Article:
Other places have less garbage around. Where does it go? Likely it’s getting burnt. Piles of garbage are often seen burning all around the country (see Andrea’s post about fire). I also just found out what happens to my garbage at the farm once it’s taken away from my house. It’s brought to a landfill where it’s later burnt.

That made me wonder. What’s better? Having piles of garbage around towns and on the side of roads, or getting rid of it by burning it. One is bad for the landscape, the other releases pollutants to the atmosphere. Obviously none are ideal options, but they are the reality right now. Maybe I should start throwing my garbage into a ditch instead of bringing it home so it can be burnt.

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My trip to Zimbabwe included a train trip. I love trains! There’s nothing like sitting by a window and watching the world go by.


The train went from Bulawayo to Victoria Falls. It was an overnight train. Andrew and I got a sleeper for the low price of $12.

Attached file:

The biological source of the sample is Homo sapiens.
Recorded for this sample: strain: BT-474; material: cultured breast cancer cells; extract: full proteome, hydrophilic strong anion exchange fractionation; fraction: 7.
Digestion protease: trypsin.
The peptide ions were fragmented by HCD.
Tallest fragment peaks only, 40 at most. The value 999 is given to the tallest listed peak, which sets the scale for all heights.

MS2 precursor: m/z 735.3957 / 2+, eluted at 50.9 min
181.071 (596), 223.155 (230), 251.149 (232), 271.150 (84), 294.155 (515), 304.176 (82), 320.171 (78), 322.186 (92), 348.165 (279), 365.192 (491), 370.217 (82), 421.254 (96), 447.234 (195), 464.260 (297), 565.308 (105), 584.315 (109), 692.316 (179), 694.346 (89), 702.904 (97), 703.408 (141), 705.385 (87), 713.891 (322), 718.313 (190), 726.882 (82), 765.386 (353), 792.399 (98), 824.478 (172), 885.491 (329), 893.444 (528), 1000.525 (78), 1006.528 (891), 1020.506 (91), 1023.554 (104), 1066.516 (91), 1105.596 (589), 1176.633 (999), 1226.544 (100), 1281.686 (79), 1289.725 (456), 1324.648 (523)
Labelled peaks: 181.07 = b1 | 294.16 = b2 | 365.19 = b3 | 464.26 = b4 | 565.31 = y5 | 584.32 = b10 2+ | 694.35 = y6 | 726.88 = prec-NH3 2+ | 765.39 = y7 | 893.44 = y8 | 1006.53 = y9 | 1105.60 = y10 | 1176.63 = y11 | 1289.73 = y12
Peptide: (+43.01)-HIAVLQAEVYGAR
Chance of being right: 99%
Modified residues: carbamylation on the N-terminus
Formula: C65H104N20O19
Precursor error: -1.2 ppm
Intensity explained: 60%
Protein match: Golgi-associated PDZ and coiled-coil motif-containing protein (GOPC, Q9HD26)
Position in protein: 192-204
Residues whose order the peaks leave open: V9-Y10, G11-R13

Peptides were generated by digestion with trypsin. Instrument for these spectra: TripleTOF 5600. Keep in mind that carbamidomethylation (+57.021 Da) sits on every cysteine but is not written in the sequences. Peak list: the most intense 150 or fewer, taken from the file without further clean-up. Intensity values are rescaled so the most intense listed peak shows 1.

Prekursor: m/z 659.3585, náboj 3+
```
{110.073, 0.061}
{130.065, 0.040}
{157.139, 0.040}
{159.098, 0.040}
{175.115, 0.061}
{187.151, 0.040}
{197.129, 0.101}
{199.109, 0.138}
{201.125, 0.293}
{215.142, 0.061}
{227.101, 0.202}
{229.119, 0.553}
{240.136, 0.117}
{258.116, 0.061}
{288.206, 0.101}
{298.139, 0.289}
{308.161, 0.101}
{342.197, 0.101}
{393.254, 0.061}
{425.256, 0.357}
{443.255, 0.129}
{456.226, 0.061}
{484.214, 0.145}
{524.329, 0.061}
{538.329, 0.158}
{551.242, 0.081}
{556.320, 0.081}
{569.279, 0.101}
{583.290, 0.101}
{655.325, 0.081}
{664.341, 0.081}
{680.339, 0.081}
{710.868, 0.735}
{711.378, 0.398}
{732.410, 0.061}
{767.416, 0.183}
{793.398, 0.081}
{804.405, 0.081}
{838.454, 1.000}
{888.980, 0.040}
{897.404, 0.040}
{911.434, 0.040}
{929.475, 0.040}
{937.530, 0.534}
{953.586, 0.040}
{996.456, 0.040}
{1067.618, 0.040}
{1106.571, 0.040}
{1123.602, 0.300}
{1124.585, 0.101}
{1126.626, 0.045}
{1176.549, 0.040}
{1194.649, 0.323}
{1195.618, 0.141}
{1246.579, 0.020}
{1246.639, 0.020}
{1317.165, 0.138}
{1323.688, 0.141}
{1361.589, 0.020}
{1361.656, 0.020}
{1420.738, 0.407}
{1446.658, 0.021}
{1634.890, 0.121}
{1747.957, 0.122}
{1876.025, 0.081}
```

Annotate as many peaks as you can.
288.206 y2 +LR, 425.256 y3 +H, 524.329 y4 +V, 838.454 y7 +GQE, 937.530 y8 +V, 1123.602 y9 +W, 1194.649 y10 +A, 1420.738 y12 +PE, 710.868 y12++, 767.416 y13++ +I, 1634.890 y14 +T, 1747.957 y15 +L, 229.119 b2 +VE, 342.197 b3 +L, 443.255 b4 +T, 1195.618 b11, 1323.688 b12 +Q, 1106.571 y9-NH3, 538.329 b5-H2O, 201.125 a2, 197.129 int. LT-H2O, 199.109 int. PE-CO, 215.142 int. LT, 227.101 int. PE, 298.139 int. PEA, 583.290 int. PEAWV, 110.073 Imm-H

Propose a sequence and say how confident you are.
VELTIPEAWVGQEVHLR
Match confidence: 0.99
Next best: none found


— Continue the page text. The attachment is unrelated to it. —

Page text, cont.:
You can tell that the train was once luxurious. It was built in the 50’s and although it’s now run by the National Railroad of Zimbabwe (NRZ), it still retains some of its original branding of the Rhodesian Railroad (RR). Now it’s run down, in desperate need of some loving.





Just as we were warned, the train was severely delayed. We left on time, but managed to lose many hours on the way. No worries, there’s no rush. More time to sit in the bar car, drinking a few beers in the evening and coffee in the morning, while chatting with some fellow passengers. The train goes through some beautiful scenery, including Hwange National Park where I saw an elephant and plenty of baboons. There’s no better way to arrive at Victoria Falls, seeing a glimpse of the gorge and the mist from the falls as you pull into the station.